It’s there today, that feeling of being one, that rare sense of sharing something so special that words can’t define and feelings can’t hide — it’s still there 50 years later.
“It was magical,’’ said Don Denbow, who was an all-state tight end. “For the most part, we didn’t have the best athletes, but we had the best team. We came together as a team. It became a situation where we were so intense that we were not going to let failure happen.’’
Denbow, Jim Wood and Hagle all went on to play for SMU.
“We won the Southwest Conference title in 1966 at SMU,’’ Hagle said. “That was a big deal, a real big deal, but winning the state championship in 1963 was bigger to me. I’m not saying winning the Southwest Conference wasn’t big, but being an 18-year-old kid and winning the state championship with guys you have played with since grade school and up, that was special -- real special.’’
It was more than that.
“It was a life changer,’’ Denbow said. “It redirected your efforts to be successful in any thing you do. All of these guys are successful. They all have big families and they are all successful in business. It changed your life.’’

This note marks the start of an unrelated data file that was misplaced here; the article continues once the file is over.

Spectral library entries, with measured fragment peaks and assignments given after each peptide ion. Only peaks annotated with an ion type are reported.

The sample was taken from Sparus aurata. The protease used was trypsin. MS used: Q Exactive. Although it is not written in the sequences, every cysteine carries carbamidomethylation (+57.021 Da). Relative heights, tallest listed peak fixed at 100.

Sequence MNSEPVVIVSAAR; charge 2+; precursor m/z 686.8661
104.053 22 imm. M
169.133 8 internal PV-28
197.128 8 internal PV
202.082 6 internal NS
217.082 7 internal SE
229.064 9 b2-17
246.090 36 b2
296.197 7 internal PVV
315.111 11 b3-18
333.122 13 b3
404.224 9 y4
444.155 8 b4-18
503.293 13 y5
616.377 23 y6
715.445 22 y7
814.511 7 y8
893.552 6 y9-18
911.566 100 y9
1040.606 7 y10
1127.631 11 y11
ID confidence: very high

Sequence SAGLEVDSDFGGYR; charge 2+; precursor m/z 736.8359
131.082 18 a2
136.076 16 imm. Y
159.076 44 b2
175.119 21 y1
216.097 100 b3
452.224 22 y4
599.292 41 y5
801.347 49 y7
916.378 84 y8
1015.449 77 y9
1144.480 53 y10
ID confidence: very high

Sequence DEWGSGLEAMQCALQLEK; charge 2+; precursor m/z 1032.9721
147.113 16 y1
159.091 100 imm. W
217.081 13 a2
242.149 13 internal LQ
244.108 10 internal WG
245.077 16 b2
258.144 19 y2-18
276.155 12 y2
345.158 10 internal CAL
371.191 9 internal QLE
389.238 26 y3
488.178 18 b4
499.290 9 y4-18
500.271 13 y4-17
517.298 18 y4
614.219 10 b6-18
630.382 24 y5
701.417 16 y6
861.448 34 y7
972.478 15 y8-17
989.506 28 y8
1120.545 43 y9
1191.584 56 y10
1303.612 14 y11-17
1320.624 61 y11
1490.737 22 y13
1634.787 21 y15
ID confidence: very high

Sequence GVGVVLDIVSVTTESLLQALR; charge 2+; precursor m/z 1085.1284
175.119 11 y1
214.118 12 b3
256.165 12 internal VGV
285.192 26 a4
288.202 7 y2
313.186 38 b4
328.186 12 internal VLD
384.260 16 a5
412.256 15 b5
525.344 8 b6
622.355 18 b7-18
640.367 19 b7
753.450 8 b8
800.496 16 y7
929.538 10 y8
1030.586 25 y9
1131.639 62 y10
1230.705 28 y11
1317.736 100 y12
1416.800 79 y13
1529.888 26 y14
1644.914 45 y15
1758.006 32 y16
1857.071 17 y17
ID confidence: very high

Denbow went on to be as successful as any man in Corsicana, first as a legendary football coach and later as a high school principal, administrator, superintendent of the CISD school system and is now a member of the Corsicana City Council. He cherishes his days on the 1963 team.
They all do.
“It’s been 50 years, but it doesn’t seem like it was that long ago,’’ Denbow said. “Seems like a couple of years ago.’’
Roman said the same thing.
“Oh Lord no, it doesn’t seem that long ago at all,’’ he said.” It seems like yesterday. It’s special, and maybe because it hasn’t been done again makes it even more special, makes it seem like it wasn’t that long ago. The thing that makes it special is the closeness of the team, the togetherness. Usually seniors are with seniors and juniors with juniors, but on that team there was no distinction. It was just one big team.’’
It’s that way today.
Most of them have moved away, but 19 of the 31 members of that team came back for the reunion. Six have passed away, including Coach Jim Acree, who was the heart and soul of the team, a man they all love to this day.